Noah’s depth permanently resonated in my soul.  He said to me, with huge tears rolling down his sweet cheeks, “Mom, I thought that everyone knew the number one rule.”  I was still pondering whether or not he was referring to something real or imagined. “What is the number one rule Noah?”

Noah tends to have a look on his face like it is his first moment on this planet and he looked straight into my eyes, which he rarely does, and said with conviction and clarity, “The number one rule is: Everyone deserves a home.”  He went on to tell me how worried he was about Tyler, and that he thought that he should be in our family forever.

Sometimes Noah’s special needs are a great gift.  He sees a lot clearer and with less shades of gray than most, and he will tell you very openly exactly what he believes in.

When I think of the miracles and blessings that I have been fortunate enough to experience, I have no doubts of God.  I have felt the hand of God reach into my life and trust me with gifts like no others.  I just look around and it is obvious.  I have plenty of proof in the messes in my house.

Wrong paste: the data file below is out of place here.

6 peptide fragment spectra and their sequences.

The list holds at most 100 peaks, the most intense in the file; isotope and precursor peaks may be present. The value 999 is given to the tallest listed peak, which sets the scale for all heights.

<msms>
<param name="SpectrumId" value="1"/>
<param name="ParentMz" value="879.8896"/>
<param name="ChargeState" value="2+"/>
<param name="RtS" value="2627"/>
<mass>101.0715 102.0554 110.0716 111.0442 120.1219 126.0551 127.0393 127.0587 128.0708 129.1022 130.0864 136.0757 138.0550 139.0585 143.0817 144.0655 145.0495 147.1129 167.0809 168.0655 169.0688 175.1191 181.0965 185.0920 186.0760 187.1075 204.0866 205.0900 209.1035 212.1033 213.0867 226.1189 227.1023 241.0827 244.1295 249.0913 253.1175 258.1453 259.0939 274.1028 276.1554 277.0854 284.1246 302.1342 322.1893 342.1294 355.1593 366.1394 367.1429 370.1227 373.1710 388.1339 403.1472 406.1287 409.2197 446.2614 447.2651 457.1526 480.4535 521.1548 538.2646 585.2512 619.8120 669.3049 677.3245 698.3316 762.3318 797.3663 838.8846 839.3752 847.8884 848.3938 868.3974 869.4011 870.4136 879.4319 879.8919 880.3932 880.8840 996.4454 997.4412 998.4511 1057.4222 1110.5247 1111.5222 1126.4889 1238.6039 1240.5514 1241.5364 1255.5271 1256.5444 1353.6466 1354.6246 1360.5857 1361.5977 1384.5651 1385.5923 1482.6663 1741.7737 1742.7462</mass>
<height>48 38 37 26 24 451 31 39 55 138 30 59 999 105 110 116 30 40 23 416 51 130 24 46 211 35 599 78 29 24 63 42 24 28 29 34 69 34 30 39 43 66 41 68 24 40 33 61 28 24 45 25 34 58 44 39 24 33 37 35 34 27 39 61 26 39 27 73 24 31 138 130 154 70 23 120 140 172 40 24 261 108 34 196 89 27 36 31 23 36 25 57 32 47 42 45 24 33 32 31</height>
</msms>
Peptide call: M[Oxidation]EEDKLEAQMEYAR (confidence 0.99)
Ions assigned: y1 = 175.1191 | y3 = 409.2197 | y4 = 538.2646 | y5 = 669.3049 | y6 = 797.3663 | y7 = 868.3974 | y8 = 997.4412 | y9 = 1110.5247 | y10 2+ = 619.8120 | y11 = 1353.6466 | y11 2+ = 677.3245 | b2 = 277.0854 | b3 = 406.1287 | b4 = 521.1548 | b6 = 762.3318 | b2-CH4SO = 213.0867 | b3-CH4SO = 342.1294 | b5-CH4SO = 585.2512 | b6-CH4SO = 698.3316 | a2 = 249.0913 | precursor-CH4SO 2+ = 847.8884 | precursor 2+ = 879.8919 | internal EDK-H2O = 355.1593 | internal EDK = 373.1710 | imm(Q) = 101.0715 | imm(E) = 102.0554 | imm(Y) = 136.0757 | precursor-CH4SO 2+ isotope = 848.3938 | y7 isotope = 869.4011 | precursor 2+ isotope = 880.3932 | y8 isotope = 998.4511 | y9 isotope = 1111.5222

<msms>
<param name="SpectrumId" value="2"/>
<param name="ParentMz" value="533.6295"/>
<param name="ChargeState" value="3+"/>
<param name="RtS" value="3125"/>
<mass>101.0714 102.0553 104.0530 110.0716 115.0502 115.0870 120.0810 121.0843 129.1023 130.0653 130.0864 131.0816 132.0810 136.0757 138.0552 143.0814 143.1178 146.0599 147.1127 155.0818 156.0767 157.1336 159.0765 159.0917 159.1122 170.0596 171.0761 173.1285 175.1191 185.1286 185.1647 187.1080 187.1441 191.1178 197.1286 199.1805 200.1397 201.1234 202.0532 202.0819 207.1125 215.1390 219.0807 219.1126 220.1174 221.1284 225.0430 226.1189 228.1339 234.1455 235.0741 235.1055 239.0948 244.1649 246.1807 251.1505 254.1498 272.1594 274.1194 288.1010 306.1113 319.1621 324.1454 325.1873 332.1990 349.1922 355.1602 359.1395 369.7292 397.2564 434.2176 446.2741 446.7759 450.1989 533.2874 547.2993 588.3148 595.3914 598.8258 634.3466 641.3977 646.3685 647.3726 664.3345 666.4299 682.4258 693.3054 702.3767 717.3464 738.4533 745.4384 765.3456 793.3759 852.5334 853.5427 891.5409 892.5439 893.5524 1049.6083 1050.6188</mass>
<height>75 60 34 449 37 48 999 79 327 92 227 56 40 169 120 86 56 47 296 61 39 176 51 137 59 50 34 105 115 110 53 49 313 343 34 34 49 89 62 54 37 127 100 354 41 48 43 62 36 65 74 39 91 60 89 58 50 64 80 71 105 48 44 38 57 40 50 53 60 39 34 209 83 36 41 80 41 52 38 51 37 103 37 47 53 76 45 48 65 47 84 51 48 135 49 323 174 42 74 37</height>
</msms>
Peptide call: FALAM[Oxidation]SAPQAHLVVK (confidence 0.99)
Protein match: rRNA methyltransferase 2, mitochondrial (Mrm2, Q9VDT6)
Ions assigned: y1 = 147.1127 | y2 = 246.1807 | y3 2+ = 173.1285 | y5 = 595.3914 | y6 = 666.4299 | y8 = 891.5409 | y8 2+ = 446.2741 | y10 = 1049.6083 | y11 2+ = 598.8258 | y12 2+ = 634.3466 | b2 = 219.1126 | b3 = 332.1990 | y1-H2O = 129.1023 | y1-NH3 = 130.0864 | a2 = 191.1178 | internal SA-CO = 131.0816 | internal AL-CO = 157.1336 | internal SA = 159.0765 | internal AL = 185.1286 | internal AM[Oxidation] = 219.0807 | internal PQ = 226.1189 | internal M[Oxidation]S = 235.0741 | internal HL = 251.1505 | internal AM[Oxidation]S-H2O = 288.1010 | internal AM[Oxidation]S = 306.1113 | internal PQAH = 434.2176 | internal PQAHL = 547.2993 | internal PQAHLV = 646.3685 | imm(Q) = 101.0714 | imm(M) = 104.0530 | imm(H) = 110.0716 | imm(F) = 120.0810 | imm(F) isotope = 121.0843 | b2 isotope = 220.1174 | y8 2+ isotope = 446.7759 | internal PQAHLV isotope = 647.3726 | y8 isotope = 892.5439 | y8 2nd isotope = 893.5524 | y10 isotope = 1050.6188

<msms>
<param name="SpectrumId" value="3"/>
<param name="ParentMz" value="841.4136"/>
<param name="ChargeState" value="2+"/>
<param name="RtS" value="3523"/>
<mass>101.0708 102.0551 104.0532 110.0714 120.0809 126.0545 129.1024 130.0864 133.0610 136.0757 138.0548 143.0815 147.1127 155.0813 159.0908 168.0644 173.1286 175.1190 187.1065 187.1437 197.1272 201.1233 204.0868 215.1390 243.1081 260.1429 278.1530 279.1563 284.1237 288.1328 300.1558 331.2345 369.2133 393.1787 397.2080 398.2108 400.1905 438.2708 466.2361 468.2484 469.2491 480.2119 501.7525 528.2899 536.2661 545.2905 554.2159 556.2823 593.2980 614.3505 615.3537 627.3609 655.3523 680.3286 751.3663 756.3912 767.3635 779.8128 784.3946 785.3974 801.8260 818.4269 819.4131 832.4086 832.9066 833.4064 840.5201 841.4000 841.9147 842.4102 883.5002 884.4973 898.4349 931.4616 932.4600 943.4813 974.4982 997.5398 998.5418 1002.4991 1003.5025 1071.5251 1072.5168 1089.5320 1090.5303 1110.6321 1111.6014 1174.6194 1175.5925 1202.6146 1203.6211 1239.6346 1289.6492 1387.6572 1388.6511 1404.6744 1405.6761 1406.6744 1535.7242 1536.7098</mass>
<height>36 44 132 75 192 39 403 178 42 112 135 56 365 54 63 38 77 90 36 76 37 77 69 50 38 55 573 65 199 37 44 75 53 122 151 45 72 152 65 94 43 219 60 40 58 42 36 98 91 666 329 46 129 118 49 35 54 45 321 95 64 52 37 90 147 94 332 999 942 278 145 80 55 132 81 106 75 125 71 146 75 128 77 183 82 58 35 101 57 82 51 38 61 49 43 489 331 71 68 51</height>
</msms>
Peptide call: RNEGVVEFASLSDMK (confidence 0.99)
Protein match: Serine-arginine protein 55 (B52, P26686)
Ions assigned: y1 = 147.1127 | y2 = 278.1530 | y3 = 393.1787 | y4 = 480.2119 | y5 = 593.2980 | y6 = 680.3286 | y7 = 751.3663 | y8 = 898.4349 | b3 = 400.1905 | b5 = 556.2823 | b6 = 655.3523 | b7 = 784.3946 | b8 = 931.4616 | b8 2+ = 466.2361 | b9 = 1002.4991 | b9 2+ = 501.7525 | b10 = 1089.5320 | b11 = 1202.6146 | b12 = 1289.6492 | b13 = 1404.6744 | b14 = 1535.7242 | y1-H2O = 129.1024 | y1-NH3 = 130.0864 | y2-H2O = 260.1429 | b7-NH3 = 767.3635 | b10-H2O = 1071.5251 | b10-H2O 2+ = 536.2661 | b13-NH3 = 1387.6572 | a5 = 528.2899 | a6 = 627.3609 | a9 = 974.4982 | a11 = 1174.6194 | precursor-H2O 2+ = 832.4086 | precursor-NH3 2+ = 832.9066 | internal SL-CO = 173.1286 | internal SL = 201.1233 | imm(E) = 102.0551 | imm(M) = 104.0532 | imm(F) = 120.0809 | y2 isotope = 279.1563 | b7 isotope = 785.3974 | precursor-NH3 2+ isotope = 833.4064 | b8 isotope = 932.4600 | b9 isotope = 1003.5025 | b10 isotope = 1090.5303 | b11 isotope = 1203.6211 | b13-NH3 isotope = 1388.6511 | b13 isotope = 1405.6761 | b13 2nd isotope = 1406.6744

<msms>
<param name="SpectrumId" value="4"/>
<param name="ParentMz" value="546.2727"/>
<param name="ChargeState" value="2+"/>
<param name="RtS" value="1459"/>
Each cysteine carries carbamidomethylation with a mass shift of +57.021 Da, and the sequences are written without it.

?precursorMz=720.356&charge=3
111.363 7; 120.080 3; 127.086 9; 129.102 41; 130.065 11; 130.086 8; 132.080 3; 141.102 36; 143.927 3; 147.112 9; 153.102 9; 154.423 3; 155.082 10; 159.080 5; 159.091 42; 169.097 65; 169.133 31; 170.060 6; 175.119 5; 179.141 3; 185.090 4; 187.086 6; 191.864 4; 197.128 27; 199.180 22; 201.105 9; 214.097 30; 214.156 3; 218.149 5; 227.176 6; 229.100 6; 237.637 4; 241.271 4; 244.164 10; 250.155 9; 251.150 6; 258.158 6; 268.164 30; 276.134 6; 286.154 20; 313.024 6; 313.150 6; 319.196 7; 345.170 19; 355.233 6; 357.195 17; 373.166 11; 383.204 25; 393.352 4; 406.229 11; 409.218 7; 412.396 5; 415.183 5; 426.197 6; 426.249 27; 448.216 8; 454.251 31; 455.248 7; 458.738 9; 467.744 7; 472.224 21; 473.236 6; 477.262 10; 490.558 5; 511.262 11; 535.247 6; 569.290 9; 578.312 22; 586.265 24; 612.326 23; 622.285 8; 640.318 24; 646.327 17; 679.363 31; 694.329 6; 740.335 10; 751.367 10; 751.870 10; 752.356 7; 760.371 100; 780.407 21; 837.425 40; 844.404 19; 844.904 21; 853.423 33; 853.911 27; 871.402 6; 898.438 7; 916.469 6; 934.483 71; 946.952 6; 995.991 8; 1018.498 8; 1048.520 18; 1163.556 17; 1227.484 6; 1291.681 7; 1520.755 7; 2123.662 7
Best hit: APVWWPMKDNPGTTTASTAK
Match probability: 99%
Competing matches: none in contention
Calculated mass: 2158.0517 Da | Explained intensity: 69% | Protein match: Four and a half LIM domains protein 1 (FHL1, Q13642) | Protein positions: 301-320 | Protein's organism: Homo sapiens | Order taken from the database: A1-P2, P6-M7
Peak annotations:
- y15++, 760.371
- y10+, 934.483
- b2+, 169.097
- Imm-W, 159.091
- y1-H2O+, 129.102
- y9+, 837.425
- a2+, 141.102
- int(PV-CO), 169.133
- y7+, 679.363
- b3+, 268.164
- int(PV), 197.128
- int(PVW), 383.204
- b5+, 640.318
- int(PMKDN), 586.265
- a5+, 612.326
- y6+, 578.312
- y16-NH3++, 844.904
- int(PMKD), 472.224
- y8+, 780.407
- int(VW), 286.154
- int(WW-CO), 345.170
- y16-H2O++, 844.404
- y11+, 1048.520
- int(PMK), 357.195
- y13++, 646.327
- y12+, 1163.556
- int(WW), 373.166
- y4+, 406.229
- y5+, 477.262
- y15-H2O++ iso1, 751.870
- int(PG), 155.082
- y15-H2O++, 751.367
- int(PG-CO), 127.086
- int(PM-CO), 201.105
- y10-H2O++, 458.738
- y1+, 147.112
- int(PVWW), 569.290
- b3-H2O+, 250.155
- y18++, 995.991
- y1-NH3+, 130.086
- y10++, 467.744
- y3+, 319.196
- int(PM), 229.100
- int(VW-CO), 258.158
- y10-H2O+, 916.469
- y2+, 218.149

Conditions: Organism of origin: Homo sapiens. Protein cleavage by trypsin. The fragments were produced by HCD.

Author Unknown

* Stories From the Heart is an ongoing series of user contributed heart warming stories, that shine light on the Autism experience.

Top 10 Positive Autism Techniques for Managing Challenging Behavior

Autistic children have behaviors that are not pleasing for other people. However, an autistic child should not be scolded too much by parents. It is always better to follow pleasant ways to improve the child’s behavior. This will definitely result to positive changes if the strategy is done carefully to the child. The behavior of the child depends on your responses. For instance, if you keep scolding him or do the other way around such as rewarding him, you are reinforcing the recurrence of his or her improper behavior.

For better understanding about this matter, I will give you the top 10 positive autism techniques to manage the behavior of your autistic child or student.